An endless discussion has taken place regarding the role and function of judges ad hoc in contemporary international adjudication. In this regard, doctrine has been important through its ample contribution to the understanding of the institution of the judge ad hoc and its role and function. In fact, from these contributions it is possible to affirm the relevance of the judge ad hoc in contemporary international adjudication. Nonetheless, all these aspects have been analysed having in mind cases where both parties take part in the proceedings. Consequently, a question arises as to what is the role and function of a judge ad hoc when the appointing state fails to defend its case. This article seeks therefore to analyse the role and function of judges ad hoc in cases of partial non-appearance before the International Court of Justice.
An endless discussion has taken place regarding the role and function of judges ad hoc in contemporary international adjudication. On the one hand, it has been argued that the participation of these judges should not be allowed. They are often considered as representatives of the appointing state as they normally cast their vote in favour of the appointing state.1 In consequence, it is believed that their presence on the bench does not serve any purpose2 and compromises their qualifications of independence and impartiality. On the other hand, the appointment of a judge ad hoc is considered as a prerogative for states, and without which they would hardly accept the jurisdiction of an international court or tribunal. Hence, and despite opposition to this institution, it has emerged in international adjudication with the firm intention of being here to stay.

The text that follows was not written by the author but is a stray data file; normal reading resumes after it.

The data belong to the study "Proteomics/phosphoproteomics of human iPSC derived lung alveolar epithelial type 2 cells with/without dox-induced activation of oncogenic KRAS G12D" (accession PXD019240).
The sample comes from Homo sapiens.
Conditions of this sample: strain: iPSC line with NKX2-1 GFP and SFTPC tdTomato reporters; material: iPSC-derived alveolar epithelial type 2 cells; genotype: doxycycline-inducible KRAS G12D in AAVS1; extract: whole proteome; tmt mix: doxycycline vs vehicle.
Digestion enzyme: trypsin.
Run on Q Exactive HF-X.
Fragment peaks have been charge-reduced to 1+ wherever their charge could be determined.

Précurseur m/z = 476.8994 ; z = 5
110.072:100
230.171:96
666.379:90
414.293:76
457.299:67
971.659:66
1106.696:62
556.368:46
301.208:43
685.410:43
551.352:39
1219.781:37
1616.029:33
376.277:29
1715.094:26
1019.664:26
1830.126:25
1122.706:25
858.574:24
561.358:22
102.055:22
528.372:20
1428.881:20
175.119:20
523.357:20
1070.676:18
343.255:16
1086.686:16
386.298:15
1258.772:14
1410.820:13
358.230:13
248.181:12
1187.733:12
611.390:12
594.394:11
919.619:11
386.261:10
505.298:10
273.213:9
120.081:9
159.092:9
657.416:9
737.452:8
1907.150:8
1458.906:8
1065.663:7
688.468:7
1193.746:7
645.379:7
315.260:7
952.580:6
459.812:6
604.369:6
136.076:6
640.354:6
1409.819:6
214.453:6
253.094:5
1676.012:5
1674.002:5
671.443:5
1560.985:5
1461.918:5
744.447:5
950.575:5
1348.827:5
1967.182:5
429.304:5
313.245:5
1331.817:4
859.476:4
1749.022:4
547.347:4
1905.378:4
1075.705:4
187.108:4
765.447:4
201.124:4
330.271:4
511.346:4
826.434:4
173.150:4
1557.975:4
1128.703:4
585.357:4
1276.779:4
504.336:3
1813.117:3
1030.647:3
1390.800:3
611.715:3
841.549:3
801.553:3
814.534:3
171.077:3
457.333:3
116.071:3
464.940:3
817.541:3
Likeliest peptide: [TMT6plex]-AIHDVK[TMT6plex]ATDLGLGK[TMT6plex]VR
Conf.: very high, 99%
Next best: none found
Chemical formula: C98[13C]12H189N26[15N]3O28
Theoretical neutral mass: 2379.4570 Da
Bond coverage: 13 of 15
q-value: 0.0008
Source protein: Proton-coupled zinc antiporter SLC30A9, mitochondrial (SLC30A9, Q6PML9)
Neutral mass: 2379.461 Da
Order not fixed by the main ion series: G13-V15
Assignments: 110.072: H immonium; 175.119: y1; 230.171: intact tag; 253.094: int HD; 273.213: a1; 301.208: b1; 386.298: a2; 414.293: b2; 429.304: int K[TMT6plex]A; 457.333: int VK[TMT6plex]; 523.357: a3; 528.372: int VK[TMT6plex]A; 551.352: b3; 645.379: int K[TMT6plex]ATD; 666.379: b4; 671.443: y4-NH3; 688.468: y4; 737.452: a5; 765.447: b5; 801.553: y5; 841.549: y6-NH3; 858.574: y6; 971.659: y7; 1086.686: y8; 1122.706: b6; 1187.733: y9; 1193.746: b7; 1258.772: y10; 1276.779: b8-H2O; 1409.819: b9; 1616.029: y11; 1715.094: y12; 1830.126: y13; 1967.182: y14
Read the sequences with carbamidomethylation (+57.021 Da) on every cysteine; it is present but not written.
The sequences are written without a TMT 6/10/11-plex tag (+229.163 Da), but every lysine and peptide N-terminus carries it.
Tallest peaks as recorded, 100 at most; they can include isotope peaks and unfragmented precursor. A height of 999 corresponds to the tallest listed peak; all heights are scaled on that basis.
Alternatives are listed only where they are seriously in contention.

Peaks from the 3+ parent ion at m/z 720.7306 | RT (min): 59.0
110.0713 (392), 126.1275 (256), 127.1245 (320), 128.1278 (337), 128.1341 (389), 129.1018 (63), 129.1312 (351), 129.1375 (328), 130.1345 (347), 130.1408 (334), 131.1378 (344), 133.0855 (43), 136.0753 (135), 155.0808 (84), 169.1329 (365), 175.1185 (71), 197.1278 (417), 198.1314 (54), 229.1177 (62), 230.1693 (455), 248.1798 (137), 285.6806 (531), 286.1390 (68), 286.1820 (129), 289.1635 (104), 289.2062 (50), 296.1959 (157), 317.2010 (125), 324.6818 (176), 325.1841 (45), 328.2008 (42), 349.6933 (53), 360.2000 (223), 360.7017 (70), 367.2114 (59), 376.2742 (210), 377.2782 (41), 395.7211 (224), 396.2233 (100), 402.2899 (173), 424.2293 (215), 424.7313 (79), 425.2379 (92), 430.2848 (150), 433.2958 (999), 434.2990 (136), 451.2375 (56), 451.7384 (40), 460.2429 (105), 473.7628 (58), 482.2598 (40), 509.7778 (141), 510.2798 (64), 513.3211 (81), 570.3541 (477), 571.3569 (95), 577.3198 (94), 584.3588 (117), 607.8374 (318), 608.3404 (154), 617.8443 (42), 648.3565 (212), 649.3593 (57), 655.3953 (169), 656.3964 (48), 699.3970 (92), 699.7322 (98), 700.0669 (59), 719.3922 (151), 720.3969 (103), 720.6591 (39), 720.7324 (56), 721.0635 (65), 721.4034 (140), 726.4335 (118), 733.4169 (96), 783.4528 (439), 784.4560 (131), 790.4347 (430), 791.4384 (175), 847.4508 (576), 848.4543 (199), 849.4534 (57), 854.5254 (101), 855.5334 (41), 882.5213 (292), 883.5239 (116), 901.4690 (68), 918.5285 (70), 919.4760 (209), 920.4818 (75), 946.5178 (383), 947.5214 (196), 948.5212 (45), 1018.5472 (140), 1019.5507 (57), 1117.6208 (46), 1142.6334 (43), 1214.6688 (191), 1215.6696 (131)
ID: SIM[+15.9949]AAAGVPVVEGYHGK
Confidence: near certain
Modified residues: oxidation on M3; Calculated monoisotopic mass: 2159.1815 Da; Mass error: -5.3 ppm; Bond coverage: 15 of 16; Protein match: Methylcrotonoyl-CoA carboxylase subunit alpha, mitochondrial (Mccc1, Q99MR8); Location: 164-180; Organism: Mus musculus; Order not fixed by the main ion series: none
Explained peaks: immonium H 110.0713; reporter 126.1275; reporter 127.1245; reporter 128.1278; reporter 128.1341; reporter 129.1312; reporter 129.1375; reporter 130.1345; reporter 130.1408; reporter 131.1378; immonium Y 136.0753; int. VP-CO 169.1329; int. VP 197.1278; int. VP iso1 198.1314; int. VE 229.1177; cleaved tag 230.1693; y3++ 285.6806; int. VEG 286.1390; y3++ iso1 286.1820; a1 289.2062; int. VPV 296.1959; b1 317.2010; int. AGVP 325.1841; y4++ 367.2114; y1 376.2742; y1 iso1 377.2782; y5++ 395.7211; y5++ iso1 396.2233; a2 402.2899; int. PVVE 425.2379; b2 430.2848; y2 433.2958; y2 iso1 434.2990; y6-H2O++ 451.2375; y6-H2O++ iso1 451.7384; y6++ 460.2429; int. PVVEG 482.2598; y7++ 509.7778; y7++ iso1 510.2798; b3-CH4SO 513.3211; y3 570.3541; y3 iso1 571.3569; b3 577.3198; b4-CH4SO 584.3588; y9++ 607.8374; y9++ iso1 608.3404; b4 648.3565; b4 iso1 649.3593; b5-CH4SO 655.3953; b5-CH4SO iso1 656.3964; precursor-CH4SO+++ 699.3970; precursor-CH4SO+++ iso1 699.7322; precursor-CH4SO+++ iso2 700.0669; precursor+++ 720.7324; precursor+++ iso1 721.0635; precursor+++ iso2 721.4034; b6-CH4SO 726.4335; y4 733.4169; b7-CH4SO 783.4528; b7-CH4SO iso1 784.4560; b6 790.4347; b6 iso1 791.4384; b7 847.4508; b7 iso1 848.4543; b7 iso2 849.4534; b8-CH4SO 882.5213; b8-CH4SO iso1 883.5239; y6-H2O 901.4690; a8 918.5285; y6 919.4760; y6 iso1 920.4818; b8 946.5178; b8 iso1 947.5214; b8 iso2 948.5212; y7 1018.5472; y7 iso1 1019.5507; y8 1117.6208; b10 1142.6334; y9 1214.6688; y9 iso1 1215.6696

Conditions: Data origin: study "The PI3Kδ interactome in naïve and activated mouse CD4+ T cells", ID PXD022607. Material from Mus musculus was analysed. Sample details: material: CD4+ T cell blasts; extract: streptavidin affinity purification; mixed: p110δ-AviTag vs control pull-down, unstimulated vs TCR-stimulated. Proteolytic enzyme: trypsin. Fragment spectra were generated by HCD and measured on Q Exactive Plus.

Doctrine has thus been fundamental in the determination of the role and function of judges ad hoc. It is believed that one of the most authoritative pronouncements in this regard was made by Sir Elihu Lauterpacht, in the separate opinion appended to the second request for the indication of provisional measures, in the case concerning the Application of the Convention on the Prevention and Punishment of the Crime of Genocide,3 where he acted as judge ad hoc for Bosnia-Herzegovina. In his view,
[the judge ad hoc] has, I believe, the special obligation to endeavour to ensure that, so far as is reasonable, every relevant argument in favour of the party that has appointed him has been fully appreciated in the course of collegial consideration and, ultimately, is reflected – though not necessarily accepted – in any separate or dissenting opinion that he may write.4
Nevertheless, as will be addressed in more detail below, this and other assessments made with regard to the role and function of judges ad hoc are based on the participation in the proceedings of both parties to the dispute.